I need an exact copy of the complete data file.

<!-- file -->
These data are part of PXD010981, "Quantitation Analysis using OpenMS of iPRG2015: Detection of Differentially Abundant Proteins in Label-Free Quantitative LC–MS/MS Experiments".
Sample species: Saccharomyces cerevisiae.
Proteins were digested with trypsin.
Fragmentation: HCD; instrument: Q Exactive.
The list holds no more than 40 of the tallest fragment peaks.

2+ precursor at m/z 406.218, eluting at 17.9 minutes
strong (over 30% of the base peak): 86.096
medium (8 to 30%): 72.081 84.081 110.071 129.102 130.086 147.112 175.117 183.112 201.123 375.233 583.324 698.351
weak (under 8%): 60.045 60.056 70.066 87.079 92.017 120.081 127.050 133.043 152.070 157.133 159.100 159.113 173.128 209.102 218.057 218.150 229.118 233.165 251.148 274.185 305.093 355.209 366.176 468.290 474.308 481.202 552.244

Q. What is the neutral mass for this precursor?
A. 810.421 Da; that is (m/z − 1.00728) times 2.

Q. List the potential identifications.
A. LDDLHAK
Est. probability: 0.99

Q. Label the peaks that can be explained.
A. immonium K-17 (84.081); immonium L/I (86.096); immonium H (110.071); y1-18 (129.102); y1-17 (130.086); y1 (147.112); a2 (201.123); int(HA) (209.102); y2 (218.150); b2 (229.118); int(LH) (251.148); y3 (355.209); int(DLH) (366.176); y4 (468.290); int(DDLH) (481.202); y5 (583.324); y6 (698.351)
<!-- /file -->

These data are part of PXD010981, "Quantitation Analysis using OpenMS of iPRG2015: Detection of Differentially Abundant Proteins in Label-Free Quantitative LC–MS/MS Experiments".
Sample species: Saccharomyces cerevisiae.
Proteins were digested with trypsin.
Fragmentation: HCD; instrument: Q Exactive.
The list holds no more than 40 of the tallest fragment peaks.

2+ precursor at m/z 406.218, eluting at 17.9 minutes
strong (over 30% of the base peak): 86.096
medium (8 to 30%): 72.081 84.081 110.071 129.102 130.086 147.112 175.117 183.112 201.123 375.233 583.324 698.351
weak (under 8%): 60.045 60.056 70.066 87.079 92.017 120.081 127.050 133.043 152.070 157.133 159.100 159.113 173.128 209.102 218.057 218.150 229.118 233.165 251.148 274.185 305.093 355.209 366.176 468.290 474.308 481.202 552.244

Q. What is the neutral mass for this precursor?
A. 810.421 Da; that is (m/z − 1.00728) times 2.

Q. List the potential identifications.
A. LDDLHAK
Est. probability: 0.99

Q. Label the peaks that can be explained.
A. immonium K-17 (84.081); immonium L/I (86.096); immonium H (110.071); y1-18 (129.102); y1-17 (130.086); y1 (147.112); a2 (201.123); int(HA) (209.102); y2 (218.150); b2 (229.118); int(LH) (251.148); y3 (355.209); int(DLH) (366.176); y4 (468.290); int(DDLH) (481.202); y5 (583.324); y6 (698.351)